"If gribbles bore in on wood for protection from predators like crabs, why do they continue to bore and eventually cause the wood to fall apart? It seems counter productive," Boyle said.
One theory was that the gribbles, like some termites, have nitrogen-fixing bacteria living in their guts, making a need for an external nitrogen source unimportant and thus wood a good source of nutrition. But when Boyle and his colleagues examined gribbles' guts they found no bacteria.
So the researches looked at the wood itself and there they found the answer: wood-borne microbes chock full of nutritious nitrogen. By burrowing through the wood, the gribbles "are creating a massive increase in surface area and that surface area is available to microorganisms," Boyle said.
When the gribbles come back to older burrows, they graze on these colonies of microorganisms. As the gribbles graze, they widen the burrow, further increasing the surface area. Eventually, this process breaks down all the wood.
Gribbles also pass their nitrogen waste as ammonium through plate-like appendages called pleopods, Boyle said. Bacteria hang out on the gribbles' pleopods and capture the ammonium the moment it is released, making for "a closed nitrogen loop," Boyle said.
While this incidental wood-devouring life is a nuisance to port cities, Boyle said that the gribbles have carved out a niche as one of the few organisms that break down the woody debris that floats down rivers and into the seas. Fungi, which break down wood on land, do not thrive well in saltwater.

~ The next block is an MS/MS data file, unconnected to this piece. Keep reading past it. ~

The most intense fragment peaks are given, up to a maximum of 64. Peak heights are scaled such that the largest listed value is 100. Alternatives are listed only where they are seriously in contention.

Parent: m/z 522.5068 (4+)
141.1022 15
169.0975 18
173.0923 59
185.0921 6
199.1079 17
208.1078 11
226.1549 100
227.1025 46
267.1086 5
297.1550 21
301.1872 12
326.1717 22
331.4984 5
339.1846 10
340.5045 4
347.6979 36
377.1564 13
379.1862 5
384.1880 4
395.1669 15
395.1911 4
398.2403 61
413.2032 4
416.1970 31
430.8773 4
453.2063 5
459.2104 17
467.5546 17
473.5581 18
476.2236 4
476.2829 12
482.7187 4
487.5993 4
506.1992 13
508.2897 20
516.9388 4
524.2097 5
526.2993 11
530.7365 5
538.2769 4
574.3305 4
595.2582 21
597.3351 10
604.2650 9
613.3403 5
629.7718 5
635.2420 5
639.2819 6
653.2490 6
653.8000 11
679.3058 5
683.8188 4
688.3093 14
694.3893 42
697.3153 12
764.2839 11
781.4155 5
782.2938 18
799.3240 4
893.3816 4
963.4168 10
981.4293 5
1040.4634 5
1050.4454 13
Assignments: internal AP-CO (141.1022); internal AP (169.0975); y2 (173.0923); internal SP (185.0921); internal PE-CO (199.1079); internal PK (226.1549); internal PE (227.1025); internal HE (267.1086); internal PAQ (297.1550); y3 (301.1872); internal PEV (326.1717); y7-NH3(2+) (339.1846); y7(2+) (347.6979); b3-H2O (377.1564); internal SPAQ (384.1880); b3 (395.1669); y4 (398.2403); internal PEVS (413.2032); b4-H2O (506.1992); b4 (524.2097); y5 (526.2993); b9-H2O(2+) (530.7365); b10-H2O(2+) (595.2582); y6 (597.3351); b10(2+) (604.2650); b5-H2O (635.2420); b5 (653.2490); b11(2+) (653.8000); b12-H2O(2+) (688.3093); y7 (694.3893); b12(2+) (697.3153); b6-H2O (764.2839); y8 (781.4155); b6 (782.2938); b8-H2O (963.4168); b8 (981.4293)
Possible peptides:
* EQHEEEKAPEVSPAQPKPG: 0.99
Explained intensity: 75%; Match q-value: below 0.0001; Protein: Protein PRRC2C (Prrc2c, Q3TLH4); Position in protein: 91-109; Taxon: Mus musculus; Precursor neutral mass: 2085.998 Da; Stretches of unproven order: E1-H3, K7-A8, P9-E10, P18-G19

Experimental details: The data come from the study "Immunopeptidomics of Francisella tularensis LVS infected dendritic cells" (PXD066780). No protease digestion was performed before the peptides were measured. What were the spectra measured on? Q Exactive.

With their niche so nicely carved out, gribbles have been a scourge to seafaring communities for centuries, boring through ships and docks with abandon, at times bringing commerce and exploration to a halt.
Christopher Columbus once had to delay a return to Europe because gribbles had rendered his ships un-seaworthy. When National Geographic Explorer-in-Residence Robert Ballard discovered the Titanic in 1985, gribbles had consumed all the exposed wood.
Today, most piers and boats are constructed with materials that are resistant to the borers, such as concrete in the case of piers. "The technology has moved in a direction to have wood be a sacrificial facing on more substantive structures," Boyle said.
Buswell, the City of Seattle Department of Transportation engineer, said that one possible alternative for rebuilding the seawall and Alaskan Way Viaduct in Seattle is to bore a tunnel through concrete reinforced seawall soils. "The gribbles will have to find somewhere else to eat," Buswell said.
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